Arguably one of the finest of Valletta’s lesser known assets, the church of Our Lady of the Pillar formed part of the adjoining Auberge of the Langue of Aragon, Catalonia and Navarre. It was first built during the early 1670s, a full century after the construction of the Auberge proper. The foundation stone was laid by Grand Master Nicholas Cotoner and its construction was financed mainly through the generosity of Raimondo de Soler and Felice Inniges de Ayerba, Bailiffs of Majorca and Caspe’ respectively. Following his death in 1691, Fra de Ayerba was buried inside the same church. Two years later, a severe earthquake that shook the Maltese Islands in January inflicted significant damage in the church construction, and the Aragonese Knights engaged Romano Carapecchia, then resident engineer of the Order, to reconstruct it. Grand Master Ramon Perellos y Roccaful financed the project, which was completed in 1718.

True to Carapecchia’s style, the central section of the three-bayed façade projects slightly outwards, while its vertical dimension is accentuated with the superimposition of two tiers of pillars of equal height. Indeed, the resultant composition looks appreciably larger than it actually is. The interior is even more striking, boasting of high sculptural qualities and adorned with a notable hoard of works of art. Of particular note is the altarpiece by Stefano Erardi, one of the leading artists in late seventeenth-century Malta. It depicts the Blessed Virgin Mary appearing to the Apostle James the Greater as he was praying by the banks of the river Ebro at Zaragoza. Popularly known as Our Lady of the Pillar, this Spanish tradition enjoys a widespread and deep-rooted devotion in the Hispanic world and constitutes the main annual religious and cultural manifestation of the capital of Aragon, Zaragoza.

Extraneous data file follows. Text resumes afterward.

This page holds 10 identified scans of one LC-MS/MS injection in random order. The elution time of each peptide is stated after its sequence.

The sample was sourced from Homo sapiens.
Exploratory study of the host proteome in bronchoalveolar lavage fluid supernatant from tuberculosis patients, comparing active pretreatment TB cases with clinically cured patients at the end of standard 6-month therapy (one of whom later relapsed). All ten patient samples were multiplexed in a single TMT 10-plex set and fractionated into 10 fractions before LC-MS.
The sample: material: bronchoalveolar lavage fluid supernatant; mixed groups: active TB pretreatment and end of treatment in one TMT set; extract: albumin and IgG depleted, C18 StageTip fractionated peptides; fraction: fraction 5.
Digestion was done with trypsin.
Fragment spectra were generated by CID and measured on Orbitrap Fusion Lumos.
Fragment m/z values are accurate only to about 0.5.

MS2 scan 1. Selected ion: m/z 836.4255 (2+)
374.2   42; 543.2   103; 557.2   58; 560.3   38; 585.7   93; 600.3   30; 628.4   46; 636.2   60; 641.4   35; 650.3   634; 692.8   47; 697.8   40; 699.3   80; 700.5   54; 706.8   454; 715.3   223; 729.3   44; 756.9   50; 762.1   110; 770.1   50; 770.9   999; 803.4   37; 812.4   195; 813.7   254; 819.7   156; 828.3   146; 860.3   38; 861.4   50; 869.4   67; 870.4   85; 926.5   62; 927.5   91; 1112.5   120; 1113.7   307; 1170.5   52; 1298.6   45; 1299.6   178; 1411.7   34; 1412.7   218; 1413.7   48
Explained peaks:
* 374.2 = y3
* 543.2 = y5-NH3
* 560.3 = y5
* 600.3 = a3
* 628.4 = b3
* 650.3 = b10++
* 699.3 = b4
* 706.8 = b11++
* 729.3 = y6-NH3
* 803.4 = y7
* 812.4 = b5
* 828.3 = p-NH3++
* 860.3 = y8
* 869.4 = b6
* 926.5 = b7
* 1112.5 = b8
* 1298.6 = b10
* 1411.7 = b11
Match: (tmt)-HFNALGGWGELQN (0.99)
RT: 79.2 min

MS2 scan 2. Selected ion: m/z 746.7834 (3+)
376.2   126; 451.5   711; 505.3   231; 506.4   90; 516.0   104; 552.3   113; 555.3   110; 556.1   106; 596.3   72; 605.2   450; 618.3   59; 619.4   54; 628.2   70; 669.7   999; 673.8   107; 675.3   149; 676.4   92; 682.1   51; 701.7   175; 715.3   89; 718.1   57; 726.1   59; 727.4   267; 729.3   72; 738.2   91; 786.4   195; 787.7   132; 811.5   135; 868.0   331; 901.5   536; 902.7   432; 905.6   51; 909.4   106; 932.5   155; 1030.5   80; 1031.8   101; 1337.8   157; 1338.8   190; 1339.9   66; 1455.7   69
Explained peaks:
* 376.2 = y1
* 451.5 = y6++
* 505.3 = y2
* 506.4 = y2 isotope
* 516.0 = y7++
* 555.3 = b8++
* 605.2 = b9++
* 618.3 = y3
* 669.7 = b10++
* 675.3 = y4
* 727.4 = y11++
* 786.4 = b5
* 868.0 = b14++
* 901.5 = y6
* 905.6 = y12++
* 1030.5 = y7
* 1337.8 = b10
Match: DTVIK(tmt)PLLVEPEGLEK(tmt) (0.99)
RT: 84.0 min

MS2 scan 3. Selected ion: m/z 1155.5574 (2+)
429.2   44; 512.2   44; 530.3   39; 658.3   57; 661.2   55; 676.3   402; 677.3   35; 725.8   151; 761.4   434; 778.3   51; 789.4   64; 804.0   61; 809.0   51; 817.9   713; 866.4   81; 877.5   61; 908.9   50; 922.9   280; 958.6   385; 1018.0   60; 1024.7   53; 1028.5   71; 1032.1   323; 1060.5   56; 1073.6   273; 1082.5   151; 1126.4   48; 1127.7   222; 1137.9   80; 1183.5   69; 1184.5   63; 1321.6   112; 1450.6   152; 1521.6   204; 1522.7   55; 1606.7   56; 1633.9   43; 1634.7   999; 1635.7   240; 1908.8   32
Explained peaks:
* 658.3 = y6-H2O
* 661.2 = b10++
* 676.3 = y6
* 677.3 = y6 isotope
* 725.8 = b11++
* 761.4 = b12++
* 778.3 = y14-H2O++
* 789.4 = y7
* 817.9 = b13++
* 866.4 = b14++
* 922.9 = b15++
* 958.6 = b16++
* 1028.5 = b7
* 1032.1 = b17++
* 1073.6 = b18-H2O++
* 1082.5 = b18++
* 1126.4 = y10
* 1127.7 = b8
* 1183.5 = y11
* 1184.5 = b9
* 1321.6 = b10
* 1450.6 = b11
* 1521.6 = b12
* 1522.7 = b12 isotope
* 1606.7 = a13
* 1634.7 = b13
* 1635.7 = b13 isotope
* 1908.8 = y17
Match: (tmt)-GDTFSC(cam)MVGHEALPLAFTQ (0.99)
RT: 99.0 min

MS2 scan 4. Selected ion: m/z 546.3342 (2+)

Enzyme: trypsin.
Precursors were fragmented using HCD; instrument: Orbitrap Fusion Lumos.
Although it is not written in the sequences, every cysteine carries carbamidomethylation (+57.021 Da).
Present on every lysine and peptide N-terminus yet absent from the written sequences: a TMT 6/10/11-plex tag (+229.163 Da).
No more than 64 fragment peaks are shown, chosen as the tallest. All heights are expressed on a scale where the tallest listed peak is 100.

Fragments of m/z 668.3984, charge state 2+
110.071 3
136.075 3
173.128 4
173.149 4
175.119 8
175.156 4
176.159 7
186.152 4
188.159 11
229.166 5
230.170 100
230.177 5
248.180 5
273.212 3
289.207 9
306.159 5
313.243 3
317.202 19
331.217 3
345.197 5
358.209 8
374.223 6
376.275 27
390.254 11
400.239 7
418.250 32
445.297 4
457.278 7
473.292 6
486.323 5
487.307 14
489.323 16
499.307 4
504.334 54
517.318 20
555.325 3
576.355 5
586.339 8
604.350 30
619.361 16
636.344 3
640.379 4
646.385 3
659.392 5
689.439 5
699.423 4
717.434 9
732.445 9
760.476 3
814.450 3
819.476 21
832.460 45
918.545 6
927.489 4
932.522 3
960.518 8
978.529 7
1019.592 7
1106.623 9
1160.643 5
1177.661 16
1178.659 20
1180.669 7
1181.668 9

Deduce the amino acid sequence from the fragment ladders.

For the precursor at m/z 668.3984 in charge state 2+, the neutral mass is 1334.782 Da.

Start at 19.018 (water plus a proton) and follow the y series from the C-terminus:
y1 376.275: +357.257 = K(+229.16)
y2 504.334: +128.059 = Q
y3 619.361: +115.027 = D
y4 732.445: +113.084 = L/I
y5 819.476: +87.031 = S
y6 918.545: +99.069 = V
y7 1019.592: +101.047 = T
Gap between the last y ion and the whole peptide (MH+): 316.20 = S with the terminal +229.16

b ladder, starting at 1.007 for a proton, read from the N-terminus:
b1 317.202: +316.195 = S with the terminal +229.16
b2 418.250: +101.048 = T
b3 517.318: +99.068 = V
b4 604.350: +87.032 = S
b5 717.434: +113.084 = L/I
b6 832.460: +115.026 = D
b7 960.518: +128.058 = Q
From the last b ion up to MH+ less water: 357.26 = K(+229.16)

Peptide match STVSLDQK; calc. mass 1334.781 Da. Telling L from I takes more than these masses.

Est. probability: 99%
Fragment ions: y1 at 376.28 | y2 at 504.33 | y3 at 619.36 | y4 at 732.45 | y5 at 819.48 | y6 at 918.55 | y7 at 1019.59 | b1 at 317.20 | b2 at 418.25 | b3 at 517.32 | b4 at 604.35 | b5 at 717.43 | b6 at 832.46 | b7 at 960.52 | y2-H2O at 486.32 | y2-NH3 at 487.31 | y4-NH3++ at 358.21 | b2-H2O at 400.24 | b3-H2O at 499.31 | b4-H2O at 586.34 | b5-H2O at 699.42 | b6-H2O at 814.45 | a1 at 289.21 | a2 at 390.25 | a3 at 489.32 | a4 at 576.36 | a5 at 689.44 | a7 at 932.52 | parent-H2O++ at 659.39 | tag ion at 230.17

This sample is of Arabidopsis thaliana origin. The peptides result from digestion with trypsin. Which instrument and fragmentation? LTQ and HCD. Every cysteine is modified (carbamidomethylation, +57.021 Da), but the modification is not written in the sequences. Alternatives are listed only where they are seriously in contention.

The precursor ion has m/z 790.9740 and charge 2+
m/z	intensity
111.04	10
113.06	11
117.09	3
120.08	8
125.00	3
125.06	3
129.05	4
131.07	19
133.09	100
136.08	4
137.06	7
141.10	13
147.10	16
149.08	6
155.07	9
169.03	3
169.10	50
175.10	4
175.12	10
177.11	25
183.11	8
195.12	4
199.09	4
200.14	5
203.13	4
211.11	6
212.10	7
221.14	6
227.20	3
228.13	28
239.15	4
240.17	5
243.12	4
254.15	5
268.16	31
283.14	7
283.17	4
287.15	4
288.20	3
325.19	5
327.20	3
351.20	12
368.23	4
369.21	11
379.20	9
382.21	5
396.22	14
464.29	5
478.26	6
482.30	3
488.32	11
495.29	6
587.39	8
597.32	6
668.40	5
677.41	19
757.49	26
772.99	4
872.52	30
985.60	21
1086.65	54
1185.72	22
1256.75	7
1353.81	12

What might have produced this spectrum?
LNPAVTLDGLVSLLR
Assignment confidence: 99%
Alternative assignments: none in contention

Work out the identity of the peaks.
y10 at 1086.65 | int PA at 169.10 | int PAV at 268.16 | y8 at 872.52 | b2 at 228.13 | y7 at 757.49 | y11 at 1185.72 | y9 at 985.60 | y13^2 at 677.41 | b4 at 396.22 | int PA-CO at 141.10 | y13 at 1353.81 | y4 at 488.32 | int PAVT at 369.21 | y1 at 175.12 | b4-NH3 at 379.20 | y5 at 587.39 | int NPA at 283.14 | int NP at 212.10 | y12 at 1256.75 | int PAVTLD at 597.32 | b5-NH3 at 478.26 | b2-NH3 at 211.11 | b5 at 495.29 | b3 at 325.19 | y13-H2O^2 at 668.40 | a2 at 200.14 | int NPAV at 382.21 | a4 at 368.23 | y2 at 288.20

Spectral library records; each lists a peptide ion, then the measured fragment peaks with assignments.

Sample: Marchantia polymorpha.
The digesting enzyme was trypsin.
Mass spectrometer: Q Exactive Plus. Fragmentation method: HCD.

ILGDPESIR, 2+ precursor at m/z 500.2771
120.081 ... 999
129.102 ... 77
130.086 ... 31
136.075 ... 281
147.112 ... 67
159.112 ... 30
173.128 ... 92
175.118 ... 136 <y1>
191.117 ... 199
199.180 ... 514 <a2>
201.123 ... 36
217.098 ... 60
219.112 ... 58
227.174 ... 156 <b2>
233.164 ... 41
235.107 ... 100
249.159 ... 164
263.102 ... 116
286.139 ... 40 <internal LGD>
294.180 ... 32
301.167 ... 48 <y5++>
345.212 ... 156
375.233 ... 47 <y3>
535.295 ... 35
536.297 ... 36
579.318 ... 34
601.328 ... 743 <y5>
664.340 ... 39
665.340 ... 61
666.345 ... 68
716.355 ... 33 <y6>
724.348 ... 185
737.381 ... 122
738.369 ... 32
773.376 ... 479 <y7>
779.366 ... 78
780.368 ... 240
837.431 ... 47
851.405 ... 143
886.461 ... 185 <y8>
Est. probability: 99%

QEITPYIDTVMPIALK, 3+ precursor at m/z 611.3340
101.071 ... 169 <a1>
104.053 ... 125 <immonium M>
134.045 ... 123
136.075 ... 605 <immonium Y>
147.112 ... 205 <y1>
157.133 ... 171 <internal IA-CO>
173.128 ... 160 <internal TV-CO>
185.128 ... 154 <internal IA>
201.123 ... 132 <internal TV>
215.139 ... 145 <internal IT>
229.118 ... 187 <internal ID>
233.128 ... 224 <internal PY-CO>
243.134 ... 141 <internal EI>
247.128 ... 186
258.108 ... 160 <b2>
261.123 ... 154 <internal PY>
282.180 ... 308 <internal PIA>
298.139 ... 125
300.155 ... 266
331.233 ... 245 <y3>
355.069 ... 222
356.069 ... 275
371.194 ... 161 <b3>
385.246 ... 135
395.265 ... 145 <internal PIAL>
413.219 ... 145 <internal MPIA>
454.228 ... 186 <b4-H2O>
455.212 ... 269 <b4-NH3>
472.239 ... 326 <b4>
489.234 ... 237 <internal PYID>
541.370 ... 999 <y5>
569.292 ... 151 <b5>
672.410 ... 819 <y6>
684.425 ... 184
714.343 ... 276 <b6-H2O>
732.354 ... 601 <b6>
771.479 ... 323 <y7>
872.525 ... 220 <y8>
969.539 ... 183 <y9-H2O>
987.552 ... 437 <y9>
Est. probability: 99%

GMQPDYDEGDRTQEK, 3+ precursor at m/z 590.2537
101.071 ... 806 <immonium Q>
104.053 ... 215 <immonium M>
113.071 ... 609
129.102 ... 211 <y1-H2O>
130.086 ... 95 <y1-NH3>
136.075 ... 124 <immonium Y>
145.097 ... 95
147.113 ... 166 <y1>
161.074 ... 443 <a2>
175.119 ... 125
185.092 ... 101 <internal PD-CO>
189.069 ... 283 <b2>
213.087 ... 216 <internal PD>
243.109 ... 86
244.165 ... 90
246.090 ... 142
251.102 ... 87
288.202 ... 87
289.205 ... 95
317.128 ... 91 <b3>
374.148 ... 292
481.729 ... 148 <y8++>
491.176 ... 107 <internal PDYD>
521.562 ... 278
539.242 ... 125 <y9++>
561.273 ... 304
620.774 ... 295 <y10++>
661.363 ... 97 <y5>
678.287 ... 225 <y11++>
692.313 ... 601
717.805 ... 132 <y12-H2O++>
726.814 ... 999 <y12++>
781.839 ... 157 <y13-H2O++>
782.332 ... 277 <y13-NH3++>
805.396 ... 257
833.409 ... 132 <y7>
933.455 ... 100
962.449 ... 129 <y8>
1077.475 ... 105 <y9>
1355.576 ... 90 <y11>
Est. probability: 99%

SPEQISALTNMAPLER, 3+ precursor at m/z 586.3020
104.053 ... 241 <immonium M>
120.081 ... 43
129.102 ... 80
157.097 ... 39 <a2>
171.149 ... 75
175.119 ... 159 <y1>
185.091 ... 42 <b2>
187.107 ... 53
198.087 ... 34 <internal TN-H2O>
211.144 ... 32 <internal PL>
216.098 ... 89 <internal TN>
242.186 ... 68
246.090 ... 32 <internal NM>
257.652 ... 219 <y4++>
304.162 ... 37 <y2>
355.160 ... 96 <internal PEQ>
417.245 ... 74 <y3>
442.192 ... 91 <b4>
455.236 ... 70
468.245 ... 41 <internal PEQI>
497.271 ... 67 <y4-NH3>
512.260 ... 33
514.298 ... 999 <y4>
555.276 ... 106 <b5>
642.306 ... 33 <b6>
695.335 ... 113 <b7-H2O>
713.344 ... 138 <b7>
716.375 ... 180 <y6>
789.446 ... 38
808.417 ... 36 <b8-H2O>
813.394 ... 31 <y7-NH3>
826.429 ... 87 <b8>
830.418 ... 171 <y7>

Following the departure of the Order of St John from Malta in 1798, this church kept serving the spiritual needs of the neighbouring population. In 1866, Mgr Francesco Spiteri Agius instituted in this church the Istituto Catechistico for the teaching of Christian doctrine to girls. Eventually Our Lady of the Pillar Church was first made available to the Franciscan Nuns who used to run also a small school, and, in 2007, entrusted to Heritage Malta. An extensive restoration programme was carried out by the Valletta Rehabilitation Project between 1989 and 1991.